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synthetic fragrances are poison

 Synthetic Fragrance Alerts 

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preservative alert Toxins

preservative alert Asthma

preservative alert Pollution

save the air don't use synthetic fragrances

What you Don't Know...CAN Hurt You!

:: Phthalates in Synthetic Fragrances - RED ALERT

"For her it's sexy. For baby, it could really be poison.

Toxic chemicals linked to birth defects are being found at alarming levels in women of childbearing age.

And according to new laboratory tests,
these same chemicals are being added to popular cosmetics and beauty aids, from Poison perfume to Arrid Extra Extra Dry deodorant.

Manufacturers use these chemicals, known as phthalates (tha-lates), to add flexibility and help dissolve other ingredients. They're also used in industrial adhesives, and in medical and consumer goods made with polyvinyl chloride plastic (PVC).

But phthalates have been shown to damage the lungs, liver and kidneys, and to harm the developing testes of offspring.

These results come from animal tests which, according to government scientists, are relevant to predicting health impacts in humans.

Despite this, the Food and Drug Administration doesn't regulate phthalates in cosmetics. In most cases, phthalates aren't even listed on the label.

The FDA must act now. All cosmetics - as well as food-related and medical products containing phthalates - must be labeled. And manufacturers should publicly pledge to voluntarily remove phthalates as quickly as possible.

Phthalate-free alternatives are available in every product category. And some companies have already announced phase-out policies.

In the meantime, we believe that every consumer - indeed, anyone who cares about the health of future generations - should demand action from companies and the FDA. Learn more at

After all, Eternity is a long time."


This Ad Sponsored by Coming Clean, the Environmental Working Group and Health Care Without Harm

Health Care Without Harm
1755 S Street NW, Suite 6B, Washington, DC 20009

:: Toxins in Synthetic Fragrances - RED ALERT

In 1986, the National Academy of Sciences targeted synthetic fragrances as one of the six categories of chemicals that should be given high priority for neurotoxicity testing. The report states that 95 percent of chemicals used in fragrances are synthetic compounds derived from petroleum. They include benzene derivatives, aldehydes, and many other known toxics and sensitizers, which are capable of causing cancer, birth defects, central nervous system disorders and allergic reactions.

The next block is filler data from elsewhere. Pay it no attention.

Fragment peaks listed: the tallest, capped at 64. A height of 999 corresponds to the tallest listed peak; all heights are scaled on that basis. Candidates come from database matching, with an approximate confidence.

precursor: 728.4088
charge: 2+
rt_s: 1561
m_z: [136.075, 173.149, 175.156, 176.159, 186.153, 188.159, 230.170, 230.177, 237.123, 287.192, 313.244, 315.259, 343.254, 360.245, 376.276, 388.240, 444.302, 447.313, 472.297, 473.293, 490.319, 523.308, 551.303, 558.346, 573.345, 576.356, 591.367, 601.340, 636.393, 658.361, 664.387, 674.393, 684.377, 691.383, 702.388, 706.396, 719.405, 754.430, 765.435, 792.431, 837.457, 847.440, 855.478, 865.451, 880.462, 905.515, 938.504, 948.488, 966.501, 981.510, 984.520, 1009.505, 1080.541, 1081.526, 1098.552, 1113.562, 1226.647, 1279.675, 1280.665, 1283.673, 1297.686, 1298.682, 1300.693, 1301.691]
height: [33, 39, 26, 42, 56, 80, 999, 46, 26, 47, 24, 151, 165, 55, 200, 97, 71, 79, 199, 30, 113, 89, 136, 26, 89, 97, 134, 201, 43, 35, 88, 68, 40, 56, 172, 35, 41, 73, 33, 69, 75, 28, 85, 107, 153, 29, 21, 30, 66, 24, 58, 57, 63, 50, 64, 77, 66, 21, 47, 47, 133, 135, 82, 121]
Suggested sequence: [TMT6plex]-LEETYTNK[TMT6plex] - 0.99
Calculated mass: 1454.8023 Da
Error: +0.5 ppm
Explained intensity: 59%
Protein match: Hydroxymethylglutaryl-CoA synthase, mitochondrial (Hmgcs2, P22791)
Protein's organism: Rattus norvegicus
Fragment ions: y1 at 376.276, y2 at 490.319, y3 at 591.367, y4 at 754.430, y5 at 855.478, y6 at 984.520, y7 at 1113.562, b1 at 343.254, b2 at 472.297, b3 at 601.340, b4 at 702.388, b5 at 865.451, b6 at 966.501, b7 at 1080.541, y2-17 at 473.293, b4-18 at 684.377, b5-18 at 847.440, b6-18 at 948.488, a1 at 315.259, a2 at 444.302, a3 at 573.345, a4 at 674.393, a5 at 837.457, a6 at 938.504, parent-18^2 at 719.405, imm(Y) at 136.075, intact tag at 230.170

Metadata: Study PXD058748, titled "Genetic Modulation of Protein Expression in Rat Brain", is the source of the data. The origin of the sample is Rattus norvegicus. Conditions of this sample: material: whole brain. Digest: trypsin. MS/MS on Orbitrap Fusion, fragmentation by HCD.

SOURCE: Neurotoxins: At Home and the Workplace (Report by the Committee on Science and Technology. US House of Representatives, Sept. 16, 1986) [Report 99-827]

"Common Fragrance Ingredient Damages Connections Between Brain Cells

Musk Ambrette is the name given to a commonly used fragrance ingredient, that according to researchers, causes serious brain damage in laboratory animals exposed to the chemical.

Musk Ambrette, whose chemical name is 2,6-dinitro-3-methoxy-4-tert-butyltoluene, is a common fixative ingredient that is currently added to fragrances in order to slow their evaporation, thereby making it more attractive to the consumer. It is found within most fragrances at a level of 1 to 3.5%. The chemical is also used to a lesser extent as an artificial flavor in compositions such as cherry, nut, spice vanilla, and mint.

The neurotoxic properties of Musk Ambrette are well established and as stated by the researchers,

"Musk ambrette, a nitro-musk compound widely used as a fixative in fragrance formulations and found to a lesser degree in flavor compositions, produces hindlimb weakness when administered in the diet or applied to skin of rats for periods up to 12 weeks. Underlying neuropathologic changes consist of primary demyelination and distal axonal degeneration in selected regions of the central and peripheral nervous system."

Primary demyelination means that the insulative myelin sheath surrounding the nerve cell connections are slowly being worn away. Degeneration of the axons means the actual connection from brain cell to brain cell is being destroyed by the chemical.
Drs. P. S. Spencer, M. C. Bischoff-Fenton, O.M. Moreno,
D. L. Opdyke, R. A. Ford
Toxicology and Applied Pharmacology Vol.75:571-575 (1984)"

SOURCE: Fragrance and Chemical
Sensitivity Support Group

:: Asthma

synthetic fragrances contribute to asthma"The Institute of Medicine placed fragrance in the same category as second hand smoke in triggering asthma in adults and school age children."

SOURCE: Fragranced Product Information Network